I went there two times (without a guide) last year, once in July and once in September. July was much colder weather, with strong winds. My partner made it to the top wearing only heavy fleece as his insulation, bus said it was chilly on top. September was very warm, actually too warm.

My clothing was:


Icebreaker lightweight base layer
Light fleece/or MH Powerstretch Zip Top
Montbell UL Down Inner Parka
GoLite Phantom (goretex paclite jacket)

Patagonia Capeline 1 tights
Mammut Nimba softshells (they have microfleece liner)

I had an extra fleece in my pack, which i never used. I only put on my parka when i stopped to rest.

I also had a neck gaitor, a fleece hat, googles (!!), and RBH mitts and lightweight powerstretch gloves. On my feet, i had stiff Scarpa boots, not exactly mountaineering boots but very similar, and much less expensive.

The fact is , if you know the weather is stable and are not trying to "fit in" the climb into your schedule, summer Rainier climbing can be done pretty light. Denali list is an overkill, as it assumes minus 20 degree temps. Plus if you are going the DC route, which you are i 'm assuming, and during a weekend, it's like a trekking highway. Most of the people i met over on DC could be technically considered as trekkers, but came prepared as they were climbing an 8,000 meter peak.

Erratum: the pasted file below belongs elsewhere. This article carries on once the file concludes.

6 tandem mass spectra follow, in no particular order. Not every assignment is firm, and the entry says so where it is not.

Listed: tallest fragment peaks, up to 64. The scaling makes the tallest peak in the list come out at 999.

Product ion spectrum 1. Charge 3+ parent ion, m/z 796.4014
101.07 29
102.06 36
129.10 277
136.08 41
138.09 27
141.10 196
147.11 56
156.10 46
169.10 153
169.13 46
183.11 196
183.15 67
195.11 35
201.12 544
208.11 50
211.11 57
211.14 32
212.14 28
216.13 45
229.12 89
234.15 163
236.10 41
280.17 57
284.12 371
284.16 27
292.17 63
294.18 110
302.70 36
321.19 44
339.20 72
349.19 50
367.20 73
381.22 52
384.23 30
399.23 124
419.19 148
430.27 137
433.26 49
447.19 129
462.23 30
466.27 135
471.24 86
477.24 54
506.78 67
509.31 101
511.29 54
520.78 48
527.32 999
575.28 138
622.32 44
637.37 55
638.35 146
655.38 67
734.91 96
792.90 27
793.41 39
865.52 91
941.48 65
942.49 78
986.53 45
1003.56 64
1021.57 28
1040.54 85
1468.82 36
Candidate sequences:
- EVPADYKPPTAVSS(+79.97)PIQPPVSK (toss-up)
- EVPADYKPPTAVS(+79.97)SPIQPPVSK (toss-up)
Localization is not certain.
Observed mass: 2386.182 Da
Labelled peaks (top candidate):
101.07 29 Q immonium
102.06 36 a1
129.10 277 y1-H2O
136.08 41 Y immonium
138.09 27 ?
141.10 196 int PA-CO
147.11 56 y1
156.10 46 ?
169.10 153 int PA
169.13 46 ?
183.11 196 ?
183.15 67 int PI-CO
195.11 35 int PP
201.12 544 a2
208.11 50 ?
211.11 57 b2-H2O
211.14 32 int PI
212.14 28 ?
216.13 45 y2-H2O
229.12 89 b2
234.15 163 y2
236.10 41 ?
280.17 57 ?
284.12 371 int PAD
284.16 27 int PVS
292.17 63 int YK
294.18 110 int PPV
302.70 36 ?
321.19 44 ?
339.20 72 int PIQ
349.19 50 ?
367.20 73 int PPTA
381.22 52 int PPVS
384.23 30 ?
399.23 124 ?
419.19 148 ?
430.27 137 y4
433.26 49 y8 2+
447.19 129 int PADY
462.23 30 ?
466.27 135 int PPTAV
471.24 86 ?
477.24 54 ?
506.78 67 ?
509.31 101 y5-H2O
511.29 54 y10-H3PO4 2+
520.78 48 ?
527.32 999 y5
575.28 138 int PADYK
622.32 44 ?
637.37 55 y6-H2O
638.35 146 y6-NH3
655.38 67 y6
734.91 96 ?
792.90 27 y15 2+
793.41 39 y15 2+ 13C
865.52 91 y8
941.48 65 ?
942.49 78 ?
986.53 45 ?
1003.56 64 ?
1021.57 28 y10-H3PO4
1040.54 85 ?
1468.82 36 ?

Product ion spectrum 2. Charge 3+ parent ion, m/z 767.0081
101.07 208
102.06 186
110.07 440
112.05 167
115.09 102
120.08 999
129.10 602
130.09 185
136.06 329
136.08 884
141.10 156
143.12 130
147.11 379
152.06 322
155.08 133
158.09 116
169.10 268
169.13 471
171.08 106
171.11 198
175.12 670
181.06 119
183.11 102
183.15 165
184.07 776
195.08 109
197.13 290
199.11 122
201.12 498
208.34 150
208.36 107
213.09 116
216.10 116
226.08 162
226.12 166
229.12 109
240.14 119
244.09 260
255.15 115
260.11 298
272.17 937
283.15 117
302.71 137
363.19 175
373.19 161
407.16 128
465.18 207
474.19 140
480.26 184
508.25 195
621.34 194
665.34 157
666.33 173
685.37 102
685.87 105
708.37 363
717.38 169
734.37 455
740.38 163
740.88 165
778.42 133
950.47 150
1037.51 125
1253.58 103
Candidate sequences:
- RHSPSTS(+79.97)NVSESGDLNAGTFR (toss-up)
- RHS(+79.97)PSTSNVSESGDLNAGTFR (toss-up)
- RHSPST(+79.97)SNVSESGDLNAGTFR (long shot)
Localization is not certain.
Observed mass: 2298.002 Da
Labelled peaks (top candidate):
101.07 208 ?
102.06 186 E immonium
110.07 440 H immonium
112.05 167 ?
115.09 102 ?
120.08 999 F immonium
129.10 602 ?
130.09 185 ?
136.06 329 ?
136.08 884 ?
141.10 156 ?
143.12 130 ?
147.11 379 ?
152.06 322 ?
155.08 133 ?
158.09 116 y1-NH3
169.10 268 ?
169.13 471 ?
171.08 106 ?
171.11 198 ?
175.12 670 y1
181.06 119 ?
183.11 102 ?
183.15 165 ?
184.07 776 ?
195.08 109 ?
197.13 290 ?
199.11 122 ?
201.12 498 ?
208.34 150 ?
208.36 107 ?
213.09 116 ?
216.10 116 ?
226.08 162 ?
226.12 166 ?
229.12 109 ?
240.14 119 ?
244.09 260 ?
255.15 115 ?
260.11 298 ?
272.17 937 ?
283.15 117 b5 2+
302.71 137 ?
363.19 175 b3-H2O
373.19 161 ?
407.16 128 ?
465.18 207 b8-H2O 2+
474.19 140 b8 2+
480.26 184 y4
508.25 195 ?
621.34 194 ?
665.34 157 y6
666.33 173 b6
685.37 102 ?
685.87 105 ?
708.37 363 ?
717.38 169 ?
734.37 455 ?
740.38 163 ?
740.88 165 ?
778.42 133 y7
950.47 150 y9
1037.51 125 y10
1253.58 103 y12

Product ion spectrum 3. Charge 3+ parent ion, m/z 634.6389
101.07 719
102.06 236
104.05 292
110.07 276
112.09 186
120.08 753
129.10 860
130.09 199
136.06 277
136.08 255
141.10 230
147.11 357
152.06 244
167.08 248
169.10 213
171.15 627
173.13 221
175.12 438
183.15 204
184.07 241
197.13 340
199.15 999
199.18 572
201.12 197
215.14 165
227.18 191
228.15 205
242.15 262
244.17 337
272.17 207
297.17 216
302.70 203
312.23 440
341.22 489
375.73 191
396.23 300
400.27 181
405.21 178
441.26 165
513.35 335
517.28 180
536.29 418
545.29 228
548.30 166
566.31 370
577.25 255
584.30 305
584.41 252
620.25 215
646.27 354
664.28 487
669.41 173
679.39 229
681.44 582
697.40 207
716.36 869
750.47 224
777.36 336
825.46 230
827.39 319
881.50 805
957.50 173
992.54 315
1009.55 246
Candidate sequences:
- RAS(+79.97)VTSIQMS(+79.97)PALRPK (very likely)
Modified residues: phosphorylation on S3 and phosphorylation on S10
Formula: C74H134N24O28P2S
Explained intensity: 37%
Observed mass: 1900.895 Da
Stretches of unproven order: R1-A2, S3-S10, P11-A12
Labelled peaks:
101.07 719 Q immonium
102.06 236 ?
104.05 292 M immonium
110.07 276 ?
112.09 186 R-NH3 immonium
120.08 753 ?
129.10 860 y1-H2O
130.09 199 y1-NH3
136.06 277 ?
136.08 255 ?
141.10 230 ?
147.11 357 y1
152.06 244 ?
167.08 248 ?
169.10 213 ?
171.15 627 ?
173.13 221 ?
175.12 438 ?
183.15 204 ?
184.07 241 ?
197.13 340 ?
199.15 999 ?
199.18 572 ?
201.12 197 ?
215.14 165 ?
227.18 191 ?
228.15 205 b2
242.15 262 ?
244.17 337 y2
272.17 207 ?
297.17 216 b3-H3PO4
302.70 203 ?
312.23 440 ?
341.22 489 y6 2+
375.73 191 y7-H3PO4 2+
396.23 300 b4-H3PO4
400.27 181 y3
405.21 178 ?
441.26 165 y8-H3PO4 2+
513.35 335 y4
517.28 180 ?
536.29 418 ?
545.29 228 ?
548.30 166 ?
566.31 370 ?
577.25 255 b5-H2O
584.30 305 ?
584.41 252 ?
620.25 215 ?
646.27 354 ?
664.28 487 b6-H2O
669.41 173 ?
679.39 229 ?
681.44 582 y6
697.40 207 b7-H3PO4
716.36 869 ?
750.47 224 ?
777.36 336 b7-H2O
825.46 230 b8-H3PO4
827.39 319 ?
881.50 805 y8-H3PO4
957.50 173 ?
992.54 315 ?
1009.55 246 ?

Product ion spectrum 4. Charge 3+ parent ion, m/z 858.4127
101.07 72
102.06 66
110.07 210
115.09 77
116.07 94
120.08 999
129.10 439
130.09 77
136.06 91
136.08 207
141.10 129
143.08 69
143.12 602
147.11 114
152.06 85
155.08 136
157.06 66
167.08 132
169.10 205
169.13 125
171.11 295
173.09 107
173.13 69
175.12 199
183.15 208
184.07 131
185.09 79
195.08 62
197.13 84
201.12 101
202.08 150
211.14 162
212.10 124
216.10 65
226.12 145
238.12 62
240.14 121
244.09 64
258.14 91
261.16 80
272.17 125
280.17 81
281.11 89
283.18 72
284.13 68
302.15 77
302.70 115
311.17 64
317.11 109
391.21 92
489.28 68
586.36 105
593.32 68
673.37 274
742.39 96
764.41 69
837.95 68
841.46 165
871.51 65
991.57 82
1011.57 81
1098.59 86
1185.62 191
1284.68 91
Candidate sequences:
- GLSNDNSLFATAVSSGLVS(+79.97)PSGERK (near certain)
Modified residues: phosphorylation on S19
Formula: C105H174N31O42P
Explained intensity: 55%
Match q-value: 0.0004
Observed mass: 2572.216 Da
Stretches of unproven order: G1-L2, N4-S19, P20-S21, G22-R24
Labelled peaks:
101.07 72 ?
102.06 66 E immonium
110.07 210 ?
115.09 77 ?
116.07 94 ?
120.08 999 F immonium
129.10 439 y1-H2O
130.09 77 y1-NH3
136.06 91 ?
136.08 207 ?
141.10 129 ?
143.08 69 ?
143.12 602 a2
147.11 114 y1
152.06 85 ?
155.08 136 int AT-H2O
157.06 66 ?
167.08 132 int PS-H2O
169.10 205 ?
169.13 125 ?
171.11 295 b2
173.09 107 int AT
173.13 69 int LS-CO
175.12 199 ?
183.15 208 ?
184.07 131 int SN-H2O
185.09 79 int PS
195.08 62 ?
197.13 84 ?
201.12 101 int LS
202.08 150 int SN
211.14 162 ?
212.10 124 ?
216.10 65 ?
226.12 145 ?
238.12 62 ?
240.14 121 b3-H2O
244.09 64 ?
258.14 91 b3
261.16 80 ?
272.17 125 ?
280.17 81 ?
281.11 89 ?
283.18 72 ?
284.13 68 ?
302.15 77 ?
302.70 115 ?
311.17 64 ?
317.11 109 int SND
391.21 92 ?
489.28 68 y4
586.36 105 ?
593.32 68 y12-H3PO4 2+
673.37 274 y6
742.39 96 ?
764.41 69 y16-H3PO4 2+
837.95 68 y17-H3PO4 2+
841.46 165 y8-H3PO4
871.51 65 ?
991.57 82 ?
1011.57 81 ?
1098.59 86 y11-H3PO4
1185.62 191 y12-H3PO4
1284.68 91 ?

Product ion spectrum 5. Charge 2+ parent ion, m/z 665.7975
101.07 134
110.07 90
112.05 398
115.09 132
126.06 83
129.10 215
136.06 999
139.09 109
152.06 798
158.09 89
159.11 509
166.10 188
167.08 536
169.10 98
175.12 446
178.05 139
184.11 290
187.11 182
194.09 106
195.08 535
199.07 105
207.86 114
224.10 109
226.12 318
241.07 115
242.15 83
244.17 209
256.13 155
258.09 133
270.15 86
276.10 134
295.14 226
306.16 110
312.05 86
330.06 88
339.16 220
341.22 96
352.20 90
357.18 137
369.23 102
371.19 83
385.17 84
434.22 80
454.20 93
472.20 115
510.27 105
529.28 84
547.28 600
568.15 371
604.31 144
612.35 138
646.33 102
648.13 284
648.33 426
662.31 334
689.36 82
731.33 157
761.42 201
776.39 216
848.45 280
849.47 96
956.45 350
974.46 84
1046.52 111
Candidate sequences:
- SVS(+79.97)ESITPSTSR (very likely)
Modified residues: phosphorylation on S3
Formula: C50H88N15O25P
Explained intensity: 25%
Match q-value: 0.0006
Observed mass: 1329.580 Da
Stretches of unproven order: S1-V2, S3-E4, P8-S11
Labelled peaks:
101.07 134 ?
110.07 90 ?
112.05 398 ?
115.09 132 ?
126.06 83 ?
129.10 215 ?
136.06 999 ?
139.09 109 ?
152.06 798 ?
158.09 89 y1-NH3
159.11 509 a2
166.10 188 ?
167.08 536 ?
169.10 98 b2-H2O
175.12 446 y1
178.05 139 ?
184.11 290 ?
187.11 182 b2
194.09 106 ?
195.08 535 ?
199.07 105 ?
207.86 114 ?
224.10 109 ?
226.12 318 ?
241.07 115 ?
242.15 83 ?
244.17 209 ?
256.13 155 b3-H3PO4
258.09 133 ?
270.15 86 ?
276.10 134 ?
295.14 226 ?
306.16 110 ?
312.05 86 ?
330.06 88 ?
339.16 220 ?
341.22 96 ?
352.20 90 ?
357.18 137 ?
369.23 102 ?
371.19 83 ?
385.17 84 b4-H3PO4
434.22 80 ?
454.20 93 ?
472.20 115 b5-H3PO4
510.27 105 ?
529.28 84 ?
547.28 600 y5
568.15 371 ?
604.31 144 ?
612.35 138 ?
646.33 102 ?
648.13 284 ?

Regrets? i am considering getting a loftier down jacket, perhaps something with at least 5 ounces of fill weight. June 1st is still very cold month for Rainier, and one that could present with an unexpected weather. You may want to get a good down layer. Positives: less open crevasses, more direct route, and less people.

On my second attempt, i saw this guy doing a triple record from Paradise parking to the summit via the DC route, in his trekking shoes, wearing a day camelback, very thin layers, and a pair of trekking poles. Of course the weather was excellent, and this dude was at some point a denali speed ascent record setter.

Elena Lee
(lenchik101) - F - MLife

Locale: Pacific Northwest (USA)
gear list on 01/27/2010 12:42:17 MST Print View

I can also send you my entire gear list for this climb if you'd like.

Eric Krumland
(Eric_K) - F

Locale: The northwest is the BEST
gear list for rainier on 01/27/2010 13:38:19 MST Print View

I would like to see your list if you dont mind